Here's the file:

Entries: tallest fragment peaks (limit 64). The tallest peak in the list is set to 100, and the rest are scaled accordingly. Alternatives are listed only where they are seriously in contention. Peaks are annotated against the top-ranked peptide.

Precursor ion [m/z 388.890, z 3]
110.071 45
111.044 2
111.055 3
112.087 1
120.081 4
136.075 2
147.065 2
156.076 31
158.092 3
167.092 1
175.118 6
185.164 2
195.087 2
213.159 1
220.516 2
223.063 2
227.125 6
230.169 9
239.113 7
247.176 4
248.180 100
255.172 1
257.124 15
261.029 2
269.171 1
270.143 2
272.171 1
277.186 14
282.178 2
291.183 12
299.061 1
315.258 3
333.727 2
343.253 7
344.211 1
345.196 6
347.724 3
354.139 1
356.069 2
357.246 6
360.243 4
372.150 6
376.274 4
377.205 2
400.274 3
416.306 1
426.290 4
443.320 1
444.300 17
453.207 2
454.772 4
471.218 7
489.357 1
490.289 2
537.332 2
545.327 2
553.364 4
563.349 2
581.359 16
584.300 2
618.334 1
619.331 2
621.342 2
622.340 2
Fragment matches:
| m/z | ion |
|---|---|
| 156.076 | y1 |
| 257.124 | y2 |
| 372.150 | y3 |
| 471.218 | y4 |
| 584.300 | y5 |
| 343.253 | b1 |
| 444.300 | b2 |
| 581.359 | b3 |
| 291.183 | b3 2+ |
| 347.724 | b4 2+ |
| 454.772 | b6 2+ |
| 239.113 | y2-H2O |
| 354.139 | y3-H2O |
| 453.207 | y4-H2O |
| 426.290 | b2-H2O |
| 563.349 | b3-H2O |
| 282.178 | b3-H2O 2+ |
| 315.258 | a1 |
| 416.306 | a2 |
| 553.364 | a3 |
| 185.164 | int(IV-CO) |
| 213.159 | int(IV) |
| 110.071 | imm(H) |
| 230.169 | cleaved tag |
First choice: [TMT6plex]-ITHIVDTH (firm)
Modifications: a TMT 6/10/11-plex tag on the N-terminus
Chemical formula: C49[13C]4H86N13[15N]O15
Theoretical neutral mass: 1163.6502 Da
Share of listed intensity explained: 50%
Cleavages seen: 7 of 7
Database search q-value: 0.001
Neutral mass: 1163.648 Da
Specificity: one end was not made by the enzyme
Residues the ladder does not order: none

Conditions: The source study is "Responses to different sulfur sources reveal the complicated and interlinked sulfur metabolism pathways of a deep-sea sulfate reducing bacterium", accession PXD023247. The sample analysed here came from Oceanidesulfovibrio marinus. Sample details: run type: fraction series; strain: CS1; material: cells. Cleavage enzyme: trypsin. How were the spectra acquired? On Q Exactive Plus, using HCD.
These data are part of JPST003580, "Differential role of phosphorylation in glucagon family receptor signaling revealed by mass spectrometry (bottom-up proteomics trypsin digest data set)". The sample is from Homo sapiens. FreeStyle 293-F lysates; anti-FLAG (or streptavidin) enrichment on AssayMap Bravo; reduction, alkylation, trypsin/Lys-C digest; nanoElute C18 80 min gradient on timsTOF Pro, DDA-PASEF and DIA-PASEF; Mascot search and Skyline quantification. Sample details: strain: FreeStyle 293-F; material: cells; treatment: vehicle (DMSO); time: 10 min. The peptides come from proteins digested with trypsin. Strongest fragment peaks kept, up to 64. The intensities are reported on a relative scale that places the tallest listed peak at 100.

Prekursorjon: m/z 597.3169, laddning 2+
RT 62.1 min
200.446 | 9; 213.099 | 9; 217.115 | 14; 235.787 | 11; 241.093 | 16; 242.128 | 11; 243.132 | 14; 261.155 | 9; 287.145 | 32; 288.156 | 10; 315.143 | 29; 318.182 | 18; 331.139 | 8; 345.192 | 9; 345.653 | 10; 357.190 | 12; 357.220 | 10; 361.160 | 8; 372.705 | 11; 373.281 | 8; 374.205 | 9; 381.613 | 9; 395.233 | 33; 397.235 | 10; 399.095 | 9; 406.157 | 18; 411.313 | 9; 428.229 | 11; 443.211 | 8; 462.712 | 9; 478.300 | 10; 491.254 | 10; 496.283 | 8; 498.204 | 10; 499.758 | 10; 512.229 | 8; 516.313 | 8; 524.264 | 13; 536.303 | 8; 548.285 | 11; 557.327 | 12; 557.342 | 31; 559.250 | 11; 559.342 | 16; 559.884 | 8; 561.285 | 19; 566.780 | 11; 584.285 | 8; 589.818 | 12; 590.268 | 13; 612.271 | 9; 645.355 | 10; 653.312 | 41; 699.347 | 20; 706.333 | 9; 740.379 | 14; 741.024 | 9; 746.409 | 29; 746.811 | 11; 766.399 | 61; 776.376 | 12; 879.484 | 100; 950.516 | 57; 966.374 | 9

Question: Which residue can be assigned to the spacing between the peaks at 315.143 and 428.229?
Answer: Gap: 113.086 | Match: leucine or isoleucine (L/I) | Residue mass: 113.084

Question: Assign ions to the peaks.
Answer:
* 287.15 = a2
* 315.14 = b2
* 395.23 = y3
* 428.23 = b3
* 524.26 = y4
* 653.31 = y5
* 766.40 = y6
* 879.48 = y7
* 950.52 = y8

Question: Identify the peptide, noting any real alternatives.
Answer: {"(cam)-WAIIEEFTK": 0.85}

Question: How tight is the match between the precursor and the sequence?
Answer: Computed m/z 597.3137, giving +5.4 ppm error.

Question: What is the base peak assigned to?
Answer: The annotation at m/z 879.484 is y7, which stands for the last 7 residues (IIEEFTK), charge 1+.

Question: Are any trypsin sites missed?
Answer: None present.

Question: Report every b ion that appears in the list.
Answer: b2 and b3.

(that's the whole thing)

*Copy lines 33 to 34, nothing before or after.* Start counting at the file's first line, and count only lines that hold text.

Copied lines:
299.061 1
315.258 3